Presiding Judge Review

Presiding Judge Review

By the time you read this article, I will have nearly completed my two-year term as Presiding Judge (PJ). What a whirlwind it has been. Soon I will be heading back to a civil assignment with only memories of the challenges and opportunities presented.

I am most proud of the improvements we instituted in the Juvenile and Family Divisions. Last year, we moved the juvenile courtrooms from downtown Martinez into a new Juvenile Justice Center in Walnut Creek. The move has been a resounding success, resulting in improved services for families involved in both dependency and delinquency matters.

We were also able to shift resources to provide another judge to the always overworked Family Law Division. The recently vacated Martinez courtrooms presented an unanticipated benefit. Chronic staffing shortages were causing service problems for the two Pittsburg Family departments so we moved those judges back to Martinez into the Wakefield Taylor Courthouse earlier this year.

In other judicial moves, we transformed a criminal trial department into a dedicated criminal mental health department. Given the volume Judge Brady has handled in the department, there is no question that the department was sorely needed. Judge Brady also took the lead in starting our grant-funded Veteran’s Treatment Court which has been a huge success. Finally, we were able to increase judicial resources for Probate, a case type which has seen steadily increased filings over the years.

After decades of discussion, I was thrilled to finally sign a contract on behalf of the court for a new case management system (CMS). We launched the project in our traffic division, spearheaded by our very own CMS Project Manager, Sharad Jain, who is helping us oversee implementation of the system. Once traffic is completed, we will move on to other larger case types until we eventually have one unified case management system.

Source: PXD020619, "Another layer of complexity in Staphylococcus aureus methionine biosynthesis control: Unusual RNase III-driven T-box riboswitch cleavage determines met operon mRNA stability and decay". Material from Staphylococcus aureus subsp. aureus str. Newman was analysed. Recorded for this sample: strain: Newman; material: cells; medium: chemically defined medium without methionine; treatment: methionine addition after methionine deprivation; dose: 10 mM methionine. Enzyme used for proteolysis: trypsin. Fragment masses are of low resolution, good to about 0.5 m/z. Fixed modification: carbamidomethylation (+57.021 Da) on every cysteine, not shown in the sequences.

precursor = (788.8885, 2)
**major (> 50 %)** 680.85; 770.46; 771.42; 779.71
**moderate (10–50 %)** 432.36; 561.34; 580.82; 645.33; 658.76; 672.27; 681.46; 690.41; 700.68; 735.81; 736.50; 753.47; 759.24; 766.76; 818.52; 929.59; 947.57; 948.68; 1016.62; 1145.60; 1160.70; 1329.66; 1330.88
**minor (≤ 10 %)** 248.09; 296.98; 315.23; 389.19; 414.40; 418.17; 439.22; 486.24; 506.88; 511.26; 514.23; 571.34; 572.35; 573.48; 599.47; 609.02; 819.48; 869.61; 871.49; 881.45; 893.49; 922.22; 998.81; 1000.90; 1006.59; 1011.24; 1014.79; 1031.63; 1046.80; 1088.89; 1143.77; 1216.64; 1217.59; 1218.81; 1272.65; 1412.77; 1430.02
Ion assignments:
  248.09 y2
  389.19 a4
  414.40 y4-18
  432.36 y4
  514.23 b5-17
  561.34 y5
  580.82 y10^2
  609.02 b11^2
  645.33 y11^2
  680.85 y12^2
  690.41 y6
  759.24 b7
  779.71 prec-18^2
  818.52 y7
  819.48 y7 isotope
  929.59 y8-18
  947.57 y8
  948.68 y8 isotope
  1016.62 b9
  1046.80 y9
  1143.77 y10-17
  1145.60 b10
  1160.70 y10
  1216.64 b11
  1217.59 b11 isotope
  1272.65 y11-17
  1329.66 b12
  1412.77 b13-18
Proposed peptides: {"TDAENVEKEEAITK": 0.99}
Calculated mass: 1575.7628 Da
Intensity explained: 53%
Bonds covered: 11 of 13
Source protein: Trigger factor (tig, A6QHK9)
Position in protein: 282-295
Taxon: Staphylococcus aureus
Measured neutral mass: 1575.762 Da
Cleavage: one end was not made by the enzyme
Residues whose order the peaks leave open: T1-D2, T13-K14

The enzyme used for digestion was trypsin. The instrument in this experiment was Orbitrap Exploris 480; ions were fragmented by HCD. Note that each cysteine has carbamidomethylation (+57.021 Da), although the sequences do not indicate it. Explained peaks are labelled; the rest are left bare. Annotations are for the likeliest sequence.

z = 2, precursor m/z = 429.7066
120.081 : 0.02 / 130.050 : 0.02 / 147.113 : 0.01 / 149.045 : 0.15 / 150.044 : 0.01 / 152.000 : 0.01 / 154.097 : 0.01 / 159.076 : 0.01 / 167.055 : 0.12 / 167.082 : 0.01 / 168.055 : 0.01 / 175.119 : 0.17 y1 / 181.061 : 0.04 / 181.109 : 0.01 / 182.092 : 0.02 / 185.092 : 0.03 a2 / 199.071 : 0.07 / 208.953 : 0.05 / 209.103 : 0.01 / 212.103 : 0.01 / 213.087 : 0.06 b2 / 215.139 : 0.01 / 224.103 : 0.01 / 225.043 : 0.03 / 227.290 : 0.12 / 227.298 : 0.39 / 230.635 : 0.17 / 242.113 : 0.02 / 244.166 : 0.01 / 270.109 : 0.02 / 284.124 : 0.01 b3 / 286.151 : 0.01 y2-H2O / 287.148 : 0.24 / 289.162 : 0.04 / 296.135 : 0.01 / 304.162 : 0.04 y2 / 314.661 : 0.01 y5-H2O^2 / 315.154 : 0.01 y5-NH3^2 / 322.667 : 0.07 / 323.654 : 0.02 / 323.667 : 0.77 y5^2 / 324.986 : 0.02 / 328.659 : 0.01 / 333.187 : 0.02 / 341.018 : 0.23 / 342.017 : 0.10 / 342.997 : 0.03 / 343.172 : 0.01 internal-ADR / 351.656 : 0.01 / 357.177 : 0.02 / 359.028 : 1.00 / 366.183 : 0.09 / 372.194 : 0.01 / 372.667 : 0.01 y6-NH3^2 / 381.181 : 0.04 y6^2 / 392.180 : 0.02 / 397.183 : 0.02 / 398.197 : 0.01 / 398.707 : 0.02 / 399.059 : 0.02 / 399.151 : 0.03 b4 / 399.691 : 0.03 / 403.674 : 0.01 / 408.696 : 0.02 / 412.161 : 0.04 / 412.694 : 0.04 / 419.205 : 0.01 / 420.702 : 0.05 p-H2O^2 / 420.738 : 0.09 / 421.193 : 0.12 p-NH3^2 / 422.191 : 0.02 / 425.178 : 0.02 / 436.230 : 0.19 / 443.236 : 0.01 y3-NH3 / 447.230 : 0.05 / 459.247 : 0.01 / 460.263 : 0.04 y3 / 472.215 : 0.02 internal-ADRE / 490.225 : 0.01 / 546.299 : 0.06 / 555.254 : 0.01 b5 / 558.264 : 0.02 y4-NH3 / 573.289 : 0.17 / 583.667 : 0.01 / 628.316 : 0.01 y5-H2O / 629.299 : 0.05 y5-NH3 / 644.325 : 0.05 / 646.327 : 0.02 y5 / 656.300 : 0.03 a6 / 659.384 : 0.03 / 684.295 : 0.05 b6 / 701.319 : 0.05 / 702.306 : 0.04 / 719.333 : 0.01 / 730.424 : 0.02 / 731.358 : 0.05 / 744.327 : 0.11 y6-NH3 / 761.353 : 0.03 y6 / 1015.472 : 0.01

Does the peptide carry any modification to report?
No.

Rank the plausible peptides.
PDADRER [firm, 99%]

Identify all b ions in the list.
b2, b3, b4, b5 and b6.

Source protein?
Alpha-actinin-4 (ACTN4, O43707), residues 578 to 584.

My tenure saw tectonic changes in the composition of the court and administration. By the end of the year, we will have said goodbye to seven veteran judges and said hello to four new bench officers. In the administration, we bid farewell to our former Court Executive Officer, Stephen Nash, and welcomed a true star, Kate Bieker. Many of you already know Kate from her 12-plus years at the Court including the past few years running court operations. Kate has hit the ground running and will provide steady leadership for the Court in years to come.

Kate has already helped us weather numerous crises caused by our failing IT infrastructure. Many of you are familiar with the ongoing troubles we have had with civil e-filing but you might not be aware of other difficulties, such as the time the holding cells in Pittsburg were stuck in unlock mode for a week due to a corrupted server. David Chulick, our new Chief Information Officer, is doing his best to bring us into the 21st Century.

The court confronted many challenges due to immediate changes in the law. We had to juggle dockets and change calendars based on Humphrey, a ground-breaking decision concerning bail. While Humphrey is now pending before the California Supreme Court, the governor signed SB 10 which does away with cash bail next fall. We are now evaluating an entirely new system for pretrial release.
Early July brought Jameson v. Desta. That decision obligated trial courts to immediately provide court reporters in any civil, family or probate case where a party desires a record of the proceedings and has a fee waiver. We have been forced to quickly obtain electronic recording equipment in misdemeanor proceedings so that we can free up our court reporters for the new workload in civil matters.

Handling these challenges would not have been possible without the flexibility and support of the bench, our hardworking staff and administration, and the bar. I want to thank all of you for your help and patience during these past two years. It is now time to pass the PJ reins to the capable hands of Judge Barry Baskin. Good luck Judge Baskin!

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